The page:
When attempting to control sound, there are in fact two aspects one must consider: The noise or echo inside the room and the noise that we are trying to contain from either entering or escaping the room. Both are inter-dependent and are addressed using a different solution.
Excessive reverb or echo in an overly ‘live’ room makes communication difficult. This is particularly acute in boardrooms, classrooms and conference rooms where understanding each word is critical to ensuring the message being transmitted is clearly understood. This is referred as intelligibility.
A problem occurs when the direct sound from the orator’s voice is interfered with echoes reflecting off of hard surfaces such as windows, walls, ceiling and table top. The following image shows the direct sound (green) and the reflected sound (red) coming off a hard surface that will arrive a few milliseconds later. When the intensity of the echo approaches the amplitude of the direct sound, the two sounds combine, introducing ‘peaks and valleys’ known as comb-filtering whereby various frequencies amplify each other when in phase, or cancel each other out when out of phase.
This image takes a more detailed look at the phenomenon whereby the initial sound (green) arrives first, then a series of powerful first order reflections from the walls, windows and ceiling arrive. This is followed by a trailing series of primary reflections that create a reverberant field. When the room reverb exceeds one second, voice localization becomes difficult, reducing our ability to comprehend what is being said.
The following graph shows the relative energy of a typical male voice at two different amplitudes. The blue line depicts a normal speaking voice while the red line depicts a raised voice. As the voice level increases, the energy tends to gather in the mid range, between 300Hz and 1500Hz.
To further illustrate the problem, one merely needs to superimpose the frequency range of the human voice on top of the absorption coefficient of glass and gypsum board. The graph below does this. These hard surfaces absorb less than 5% in the voice range, resulting in almost 100% of the energy being reflected back into the room.
The usual approach to solving the problem is mounting absorptive acoustic panels to the walls. But sometimes, treating the walls may be impractical. For instance, a classroom may have windows and blackboards that obviously cannot be covered while a boardroom may be surrounded by windows, bookcases and wall ornaments. In these cases, limited space often makes treating the ceiling the only option. Ideally, one would employ a mixture of both.
Before we look at ceiling tiles, let’s quickly look at the absorption of Primacoustic acoustic wall panels.
The graph shows the same voice range (300Hz ~ 1500Hz) superimposed over the absorption characteristics of a Broadway 2" thick wall panel. Broadway panels are made from high density 6lb glass wool. This yields excellent absorption across the audio range and is particularly well suited to absorb the frequency range of voices.
Ceiling tiles work differently. When they are tested without an air gap behind them, the absorption yields excellent performance at the upper end while low frequencies appear to suffer. This will in fact change based on the amount of air space above the panel in the plenum. The greater the air space, the greater the low frequency absorption, as long as the panel is sufficiently dense.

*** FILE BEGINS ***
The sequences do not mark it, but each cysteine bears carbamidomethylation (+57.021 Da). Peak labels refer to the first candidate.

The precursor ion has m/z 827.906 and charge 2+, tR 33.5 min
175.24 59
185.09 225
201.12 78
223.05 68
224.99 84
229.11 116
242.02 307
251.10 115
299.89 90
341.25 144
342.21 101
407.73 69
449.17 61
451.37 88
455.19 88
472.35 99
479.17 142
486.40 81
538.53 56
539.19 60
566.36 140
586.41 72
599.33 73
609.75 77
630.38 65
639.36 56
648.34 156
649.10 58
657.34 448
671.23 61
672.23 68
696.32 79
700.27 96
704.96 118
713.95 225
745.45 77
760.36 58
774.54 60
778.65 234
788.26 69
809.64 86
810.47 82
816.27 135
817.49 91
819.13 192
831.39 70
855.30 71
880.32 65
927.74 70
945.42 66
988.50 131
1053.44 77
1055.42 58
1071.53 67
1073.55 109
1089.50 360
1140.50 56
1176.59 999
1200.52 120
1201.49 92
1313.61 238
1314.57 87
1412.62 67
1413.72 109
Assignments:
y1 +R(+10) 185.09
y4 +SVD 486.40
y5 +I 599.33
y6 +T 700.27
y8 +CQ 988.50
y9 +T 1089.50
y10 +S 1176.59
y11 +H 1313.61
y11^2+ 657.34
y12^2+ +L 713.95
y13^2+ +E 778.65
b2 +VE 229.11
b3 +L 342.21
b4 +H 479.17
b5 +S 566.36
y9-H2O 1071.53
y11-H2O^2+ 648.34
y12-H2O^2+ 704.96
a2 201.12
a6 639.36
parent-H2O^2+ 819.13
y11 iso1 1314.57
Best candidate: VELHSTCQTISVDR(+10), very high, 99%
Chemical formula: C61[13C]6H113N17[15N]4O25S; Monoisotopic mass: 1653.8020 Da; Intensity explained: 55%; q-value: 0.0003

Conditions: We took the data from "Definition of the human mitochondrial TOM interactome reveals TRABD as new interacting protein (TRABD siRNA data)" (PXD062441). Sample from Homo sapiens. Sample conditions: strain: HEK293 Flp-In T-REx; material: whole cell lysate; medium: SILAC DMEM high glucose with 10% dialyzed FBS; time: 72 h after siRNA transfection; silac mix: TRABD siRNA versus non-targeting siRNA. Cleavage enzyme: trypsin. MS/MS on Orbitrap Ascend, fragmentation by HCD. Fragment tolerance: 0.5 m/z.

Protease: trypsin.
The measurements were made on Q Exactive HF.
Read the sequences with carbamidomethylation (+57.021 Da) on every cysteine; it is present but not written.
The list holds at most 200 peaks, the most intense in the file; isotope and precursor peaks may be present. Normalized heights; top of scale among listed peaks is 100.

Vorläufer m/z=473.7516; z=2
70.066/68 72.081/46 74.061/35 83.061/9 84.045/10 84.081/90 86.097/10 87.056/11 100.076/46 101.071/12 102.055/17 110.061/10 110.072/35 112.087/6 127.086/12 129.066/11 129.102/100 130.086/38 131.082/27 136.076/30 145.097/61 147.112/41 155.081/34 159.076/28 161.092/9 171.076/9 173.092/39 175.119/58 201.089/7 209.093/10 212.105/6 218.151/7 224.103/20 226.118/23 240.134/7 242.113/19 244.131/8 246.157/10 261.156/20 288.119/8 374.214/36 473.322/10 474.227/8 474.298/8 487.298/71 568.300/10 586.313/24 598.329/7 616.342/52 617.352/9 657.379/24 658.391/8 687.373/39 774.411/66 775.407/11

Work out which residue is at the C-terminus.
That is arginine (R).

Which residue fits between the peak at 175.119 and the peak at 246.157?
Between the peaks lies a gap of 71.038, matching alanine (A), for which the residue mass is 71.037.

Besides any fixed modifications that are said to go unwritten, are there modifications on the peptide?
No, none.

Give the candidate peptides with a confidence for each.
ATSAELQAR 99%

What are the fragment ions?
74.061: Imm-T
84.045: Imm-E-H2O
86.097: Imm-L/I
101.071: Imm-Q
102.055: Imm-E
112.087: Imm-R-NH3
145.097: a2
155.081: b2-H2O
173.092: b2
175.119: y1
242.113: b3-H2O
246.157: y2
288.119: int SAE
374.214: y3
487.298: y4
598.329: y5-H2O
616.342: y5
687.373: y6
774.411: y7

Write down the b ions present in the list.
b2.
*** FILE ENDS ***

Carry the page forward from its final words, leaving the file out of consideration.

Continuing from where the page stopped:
Space permitting, the combination of Broadway acoustic wall panels along with either StratoTiles or ThunderTiles will provide optimum performance.
Wall-mounted Broadway panels are used to control reflections of the walls, eliminate chatter echo (ricochet) and break-up standing waves. Primacoustic ceiling tiles are used to control floor-to-ceiling standing waves plus reflections off of hard surfaces such as the table.
To stop sound you need mass. This is why recording studios and five star hotels build their walls with multiple layers of gypsum board and skin coat their floors with concrete. For sound to pass through the wall, it must set the wall into vibration. So the heavier the wall - the better. Walls made from gypsum board are generally quite effective. In fact a gypsum board wall will usually attenuate the sound by 25dB. But if these walls are so good, why do people often complain that they can hear conversations from adjacent offices?
The problem is not so much the walls, but sound traveling up through the plenum, bouncing off a hard surface, and reflecting right into the office next door. Common mineral wool ceiling tiles are very light; they have no mass. They are therefore ineffective at stopping sound. This is precisely why we developed the ThunderTiles. Primacoustic ThunderTiles combine the sound absorption characteristics of high density glass wool with the benefits of added mass with a gypsum backing board. The two are bonded together into a single easy to manage tile that retrofits in all standard T-bar systems. The minute wool fibers are set into vibration, converting excessive energy inside the room into heat (a thermo-dynamic transfer) while the mass of the gypsum board blocks sound from either entering or escaping through the plenum. This delivers excellent attenuation while effectively absorbing frequencies in the voice range, making it ideal for all types of applications.
As ceiling tiles are often used in high rises, schools and all types of commercial buildings, ThunderTiles have been tested for flame spread and smoke density to exceed the stringent class-A specification. This makes ThunderTiles an ideal choice for use in public places.